As a side note, we did manage a case where a dog became very ill and died from eating more than a pound of gummies—so please do be sure to keep these treats your dogs treasure in a secure cabinet above the counter so they do not help themselves.
—Dana Farbman, CVT

Last year, I was shopping at a pet store, and I saw some holiday treats for dogs that contained ginger and cinnamon, things I wouldn’t feel comfortable feeding them. I also saw they’re coming out with chocolate treats for dogs—are they safe since they are made for dogs? Thanks.
—Theresa

In small amounts, these treats are likely to be safe (even chocolate). Some “chocolate” dog treats actually contain carob, which is safe. If these treats make you uncomfortable, I would stick to “traditional” pet treats.
—Dr. Eric Dunayer

JOMP

July 29, 2012 Posted by | Animal or Pet Related Stories, animals, Dogs, Dogs, If Animlas Could Talk..., Just One More Pet, Man's Best Friend, On The Lighter Side, Pet Friendship and Love, pet fun, Pet Nutrition, Pets, Unusual Stories | , , , , , , , , , , , , , , , , , , , , , , , , , , | 8 Comments

Chicken Jerky Recipe for dogs

Yummy super-simple treat… and it’s also super-popular with dogs and healthy. Chicken Jerky is a Treat made from thin strips of chicken slow baked to almost the point of crispness.

Ingredients

1 pound chicken breasts (I baked three pounds!)

Start by preheating your oven to 170 or 180 degrees, depending on how low your oven will go. While that’s preheating, assemble the chicken. I used frozen chicken breast tenderloins (this is a great way to use any chicken you’ve got that’s become freezer burned!)

I had thawed the frozen chicken breasts by putting them in the refrigerator overnight…and woke up to find they were still frozen! I put the chicken in a big bowl of cold water for about 15 minutes which thawed it enough to slice with a sharp knife. TIP: It’s easier to slice the chicken when it’s semi-frozen rather than completely thawed; you can use the heel of your hand on the knife to “chop” the slices rather than trying to saw through thawed meat.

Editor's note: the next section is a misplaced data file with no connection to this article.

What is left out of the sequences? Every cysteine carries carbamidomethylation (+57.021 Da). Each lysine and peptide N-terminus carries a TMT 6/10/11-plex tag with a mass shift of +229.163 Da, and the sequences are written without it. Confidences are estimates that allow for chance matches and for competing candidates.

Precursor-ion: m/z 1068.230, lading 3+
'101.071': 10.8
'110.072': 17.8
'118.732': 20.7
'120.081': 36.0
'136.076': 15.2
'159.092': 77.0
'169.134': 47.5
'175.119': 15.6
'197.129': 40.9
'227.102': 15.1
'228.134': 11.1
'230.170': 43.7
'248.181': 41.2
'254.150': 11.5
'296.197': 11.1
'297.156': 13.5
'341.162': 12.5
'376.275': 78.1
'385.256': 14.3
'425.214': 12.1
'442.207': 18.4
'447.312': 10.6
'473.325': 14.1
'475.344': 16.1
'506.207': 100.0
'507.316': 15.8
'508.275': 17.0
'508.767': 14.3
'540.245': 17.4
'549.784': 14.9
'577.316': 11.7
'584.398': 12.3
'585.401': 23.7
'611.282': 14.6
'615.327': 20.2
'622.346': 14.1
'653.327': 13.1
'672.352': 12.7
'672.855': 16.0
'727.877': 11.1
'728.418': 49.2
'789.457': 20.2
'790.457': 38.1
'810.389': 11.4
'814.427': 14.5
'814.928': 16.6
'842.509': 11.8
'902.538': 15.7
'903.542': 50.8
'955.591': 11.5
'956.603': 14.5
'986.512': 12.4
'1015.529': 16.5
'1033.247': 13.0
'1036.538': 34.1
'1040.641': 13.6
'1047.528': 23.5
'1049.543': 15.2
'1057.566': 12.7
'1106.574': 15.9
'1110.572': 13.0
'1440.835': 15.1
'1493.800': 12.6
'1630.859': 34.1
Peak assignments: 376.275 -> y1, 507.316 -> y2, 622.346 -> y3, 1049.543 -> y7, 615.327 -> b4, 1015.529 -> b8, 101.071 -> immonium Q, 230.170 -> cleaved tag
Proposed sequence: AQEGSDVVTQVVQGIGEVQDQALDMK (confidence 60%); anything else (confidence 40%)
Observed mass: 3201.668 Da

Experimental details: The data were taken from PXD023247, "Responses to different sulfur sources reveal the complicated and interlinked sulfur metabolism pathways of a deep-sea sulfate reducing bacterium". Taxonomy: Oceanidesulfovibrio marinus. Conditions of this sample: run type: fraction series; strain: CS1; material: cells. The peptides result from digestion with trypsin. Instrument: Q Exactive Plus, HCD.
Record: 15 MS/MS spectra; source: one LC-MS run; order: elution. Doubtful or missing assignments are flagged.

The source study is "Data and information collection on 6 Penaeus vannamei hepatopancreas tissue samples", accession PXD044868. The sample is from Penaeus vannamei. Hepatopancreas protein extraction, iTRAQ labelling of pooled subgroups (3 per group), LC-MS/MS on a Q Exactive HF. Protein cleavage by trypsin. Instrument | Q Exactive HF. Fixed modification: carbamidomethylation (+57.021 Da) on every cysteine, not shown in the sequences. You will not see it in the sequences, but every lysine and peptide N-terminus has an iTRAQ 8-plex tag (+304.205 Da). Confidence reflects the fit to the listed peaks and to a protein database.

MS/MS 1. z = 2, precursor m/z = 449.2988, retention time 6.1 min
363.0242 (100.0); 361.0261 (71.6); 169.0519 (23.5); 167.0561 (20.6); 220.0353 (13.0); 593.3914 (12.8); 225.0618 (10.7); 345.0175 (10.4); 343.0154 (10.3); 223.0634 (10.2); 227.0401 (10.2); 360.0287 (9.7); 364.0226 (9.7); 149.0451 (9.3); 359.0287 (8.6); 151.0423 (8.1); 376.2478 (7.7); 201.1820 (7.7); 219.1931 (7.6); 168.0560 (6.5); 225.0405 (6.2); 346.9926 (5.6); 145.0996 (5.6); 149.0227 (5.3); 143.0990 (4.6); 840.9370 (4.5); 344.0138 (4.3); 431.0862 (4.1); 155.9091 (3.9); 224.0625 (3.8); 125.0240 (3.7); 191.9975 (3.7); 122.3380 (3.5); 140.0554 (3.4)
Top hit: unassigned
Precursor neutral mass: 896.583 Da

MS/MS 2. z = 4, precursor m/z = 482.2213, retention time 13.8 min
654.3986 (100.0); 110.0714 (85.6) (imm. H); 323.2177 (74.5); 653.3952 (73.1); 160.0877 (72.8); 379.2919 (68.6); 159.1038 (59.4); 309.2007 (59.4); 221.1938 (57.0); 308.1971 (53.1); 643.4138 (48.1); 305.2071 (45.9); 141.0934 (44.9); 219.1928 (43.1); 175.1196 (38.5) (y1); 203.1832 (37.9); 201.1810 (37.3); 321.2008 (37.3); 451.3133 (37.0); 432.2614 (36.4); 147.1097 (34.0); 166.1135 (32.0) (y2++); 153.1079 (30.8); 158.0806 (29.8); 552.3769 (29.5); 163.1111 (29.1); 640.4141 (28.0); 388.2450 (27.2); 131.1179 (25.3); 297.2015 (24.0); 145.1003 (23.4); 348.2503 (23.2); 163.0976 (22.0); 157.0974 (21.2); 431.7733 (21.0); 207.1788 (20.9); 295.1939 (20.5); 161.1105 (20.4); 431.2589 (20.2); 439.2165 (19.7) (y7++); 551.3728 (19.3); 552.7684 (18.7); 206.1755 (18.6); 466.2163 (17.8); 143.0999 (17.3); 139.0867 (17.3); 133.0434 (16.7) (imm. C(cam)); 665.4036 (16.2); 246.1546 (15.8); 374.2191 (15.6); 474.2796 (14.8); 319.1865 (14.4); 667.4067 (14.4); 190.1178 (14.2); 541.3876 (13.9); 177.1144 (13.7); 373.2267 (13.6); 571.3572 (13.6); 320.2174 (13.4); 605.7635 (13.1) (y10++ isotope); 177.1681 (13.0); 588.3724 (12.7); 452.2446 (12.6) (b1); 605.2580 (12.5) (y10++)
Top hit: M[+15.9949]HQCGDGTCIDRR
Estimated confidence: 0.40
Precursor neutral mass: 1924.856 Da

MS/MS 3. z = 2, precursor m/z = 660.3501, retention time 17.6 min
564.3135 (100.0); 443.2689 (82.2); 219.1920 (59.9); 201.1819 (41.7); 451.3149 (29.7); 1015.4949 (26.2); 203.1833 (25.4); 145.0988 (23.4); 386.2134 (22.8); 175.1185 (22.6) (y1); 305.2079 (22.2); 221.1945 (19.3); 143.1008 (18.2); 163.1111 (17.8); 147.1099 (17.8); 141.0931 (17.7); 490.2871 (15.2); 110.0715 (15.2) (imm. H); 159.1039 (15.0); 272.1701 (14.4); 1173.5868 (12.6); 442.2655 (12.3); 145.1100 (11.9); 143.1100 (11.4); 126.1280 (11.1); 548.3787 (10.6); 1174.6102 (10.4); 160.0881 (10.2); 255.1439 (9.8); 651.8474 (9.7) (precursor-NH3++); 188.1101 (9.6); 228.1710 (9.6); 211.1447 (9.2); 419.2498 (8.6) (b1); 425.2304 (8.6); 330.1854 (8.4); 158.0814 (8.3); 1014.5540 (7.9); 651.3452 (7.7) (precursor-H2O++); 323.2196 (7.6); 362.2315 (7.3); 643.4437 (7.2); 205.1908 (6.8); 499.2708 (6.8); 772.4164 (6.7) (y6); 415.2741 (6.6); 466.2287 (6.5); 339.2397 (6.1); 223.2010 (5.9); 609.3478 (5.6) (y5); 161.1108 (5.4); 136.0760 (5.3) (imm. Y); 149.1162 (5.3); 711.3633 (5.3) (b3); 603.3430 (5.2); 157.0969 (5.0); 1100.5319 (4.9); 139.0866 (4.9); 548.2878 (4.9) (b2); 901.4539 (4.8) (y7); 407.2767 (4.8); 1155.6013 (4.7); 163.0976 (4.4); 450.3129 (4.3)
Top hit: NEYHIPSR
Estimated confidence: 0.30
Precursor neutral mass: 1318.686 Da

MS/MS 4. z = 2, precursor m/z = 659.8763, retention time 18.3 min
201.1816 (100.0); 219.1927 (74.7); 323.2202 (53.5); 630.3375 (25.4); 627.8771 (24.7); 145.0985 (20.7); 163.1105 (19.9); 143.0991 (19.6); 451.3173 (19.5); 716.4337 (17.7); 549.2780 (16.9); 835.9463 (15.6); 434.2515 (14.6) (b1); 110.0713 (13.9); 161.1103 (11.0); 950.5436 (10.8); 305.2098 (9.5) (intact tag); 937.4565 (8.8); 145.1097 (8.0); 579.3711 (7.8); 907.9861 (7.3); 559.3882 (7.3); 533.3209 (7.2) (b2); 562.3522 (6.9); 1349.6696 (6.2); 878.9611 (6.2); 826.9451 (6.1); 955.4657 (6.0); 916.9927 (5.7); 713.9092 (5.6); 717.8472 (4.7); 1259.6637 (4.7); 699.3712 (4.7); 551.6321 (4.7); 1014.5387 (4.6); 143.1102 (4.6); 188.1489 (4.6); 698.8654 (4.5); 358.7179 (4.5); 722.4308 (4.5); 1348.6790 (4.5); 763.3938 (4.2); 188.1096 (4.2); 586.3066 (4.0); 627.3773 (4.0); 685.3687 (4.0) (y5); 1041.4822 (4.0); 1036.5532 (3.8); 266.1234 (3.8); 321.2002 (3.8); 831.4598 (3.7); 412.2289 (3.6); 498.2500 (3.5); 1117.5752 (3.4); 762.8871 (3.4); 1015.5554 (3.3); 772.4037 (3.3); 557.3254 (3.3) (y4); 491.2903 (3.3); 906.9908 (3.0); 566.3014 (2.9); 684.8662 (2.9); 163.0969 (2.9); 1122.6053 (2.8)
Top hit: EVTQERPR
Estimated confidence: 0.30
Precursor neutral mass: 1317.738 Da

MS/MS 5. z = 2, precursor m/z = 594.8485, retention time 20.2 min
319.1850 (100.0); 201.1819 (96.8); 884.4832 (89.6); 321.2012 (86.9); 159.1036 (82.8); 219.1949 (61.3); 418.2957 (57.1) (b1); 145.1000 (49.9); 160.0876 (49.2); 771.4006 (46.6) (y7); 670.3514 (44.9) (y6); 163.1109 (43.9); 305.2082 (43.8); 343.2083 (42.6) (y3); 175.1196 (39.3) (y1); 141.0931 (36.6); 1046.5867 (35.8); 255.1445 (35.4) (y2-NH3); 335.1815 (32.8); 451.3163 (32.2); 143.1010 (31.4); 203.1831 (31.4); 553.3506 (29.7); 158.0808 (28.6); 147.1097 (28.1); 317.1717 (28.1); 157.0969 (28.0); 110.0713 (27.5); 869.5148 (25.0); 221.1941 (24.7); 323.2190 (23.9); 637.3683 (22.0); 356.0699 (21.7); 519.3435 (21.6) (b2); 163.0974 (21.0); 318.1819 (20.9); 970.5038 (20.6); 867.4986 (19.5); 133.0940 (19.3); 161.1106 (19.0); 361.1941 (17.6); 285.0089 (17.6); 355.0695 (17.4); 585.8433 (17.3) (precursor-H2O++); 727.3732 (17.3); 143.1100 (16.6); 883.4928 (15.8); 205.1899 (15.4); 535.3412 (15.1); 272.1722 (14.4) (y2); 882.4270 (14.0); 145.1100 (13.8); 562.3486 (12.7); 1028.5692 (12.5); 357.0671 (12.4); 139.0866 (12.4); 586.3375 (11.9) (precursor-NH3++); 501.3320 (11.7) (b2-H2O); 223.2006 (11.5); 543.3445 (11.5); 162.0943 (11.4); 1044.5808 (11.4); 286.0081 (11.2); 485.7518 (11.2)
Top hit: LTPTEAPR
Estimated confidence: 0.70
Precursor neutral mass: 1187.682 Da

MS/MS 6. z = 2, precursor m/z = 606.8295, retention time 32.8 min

The only difficult part of this dog treat recipe is the slicing; you’ll want to slice the chicken no more than about 1/4 inch wide. Slice with the grain of the chicken, rather than against it; this will make the treats a little chewier and make them last a LITTLE bit longer when you give them to your dogs.

Slice up the chicken and place it on a greased cookie sheet; be sure to use one with a slight edge because there will be water and juices from the chicken during the first hour of cooking. Leave about a 1/2 inch or so between slices and just make sure they’re not touching.

Once you’re finished slicing, pop the cookie sheets in the oven and bake for two hours. After two hours, check the slices and see if they’re dry. You don’t want them to be crispy to the point of snapping but you do want them to be very chewy. (They should look like a very done french fry.) Because I baked three pounds of chicken at once, I had to bake my treats for an 90 minutes and I flipped the slices with a spatula after two hours of baking.

When they’re done, remove the treats from the oven and cool on a drying rack. If you don’t have one (I don’t), just flip a dish drainer over and drape with a dish towel then put your treats on the towel to dry. (You just want to get the treats up off the metal cookie sheets so they’ll cool crispier. A wicker basket flipped over and draped with a cup towel work work great, too.)

When the treats are completely cool, bag them in zippered bags or pop them in an airtight container and refrigerate. You can also freeze the treats for several months. Be warned, though: these are VERY popular treats…they’ll go fast! (Cats also love them!)

Dog owners cautioned about chicken jerky treats

Chicken jerky treats may be behind illness and even death in hundreds of dogs nationwide, and the FDA is urging dog owners to beware.

After receiving hundreds of reports of sickened or killed dogs, the FDA has issued a warning about the treats after they were linked to a disease similar to Fanconi syndrome, which can be fatal.

Veterinarian Dean Aldridge of Flathead Pet Emergency explained, "That’s a syndrome where the kidneys are unable to retain electrolytes, so you get electrolyte imbalances that can be fatal. For example, the potassium rates could drop to the point where the heart stops."

No cases have yet been diagnosed in the Flathead Valley, but there have been hundreds of cases nationwide and several in Montana, including a golden retriever that belongs to the Lacopini family in Billings. Aldridge says if it’s caught early, this condition can be treated, but warns that’s not always the case.

Aldridge said, "In most cases with the jerky treats, it’s a correctable syndrome. It’s just that it takes a lot of work and a lot of care. Measuring electrolytes, supplementing electrolytes, until the time that the kidneys do come back around. In some cases it is fatal though, you just can’t get ahead of it."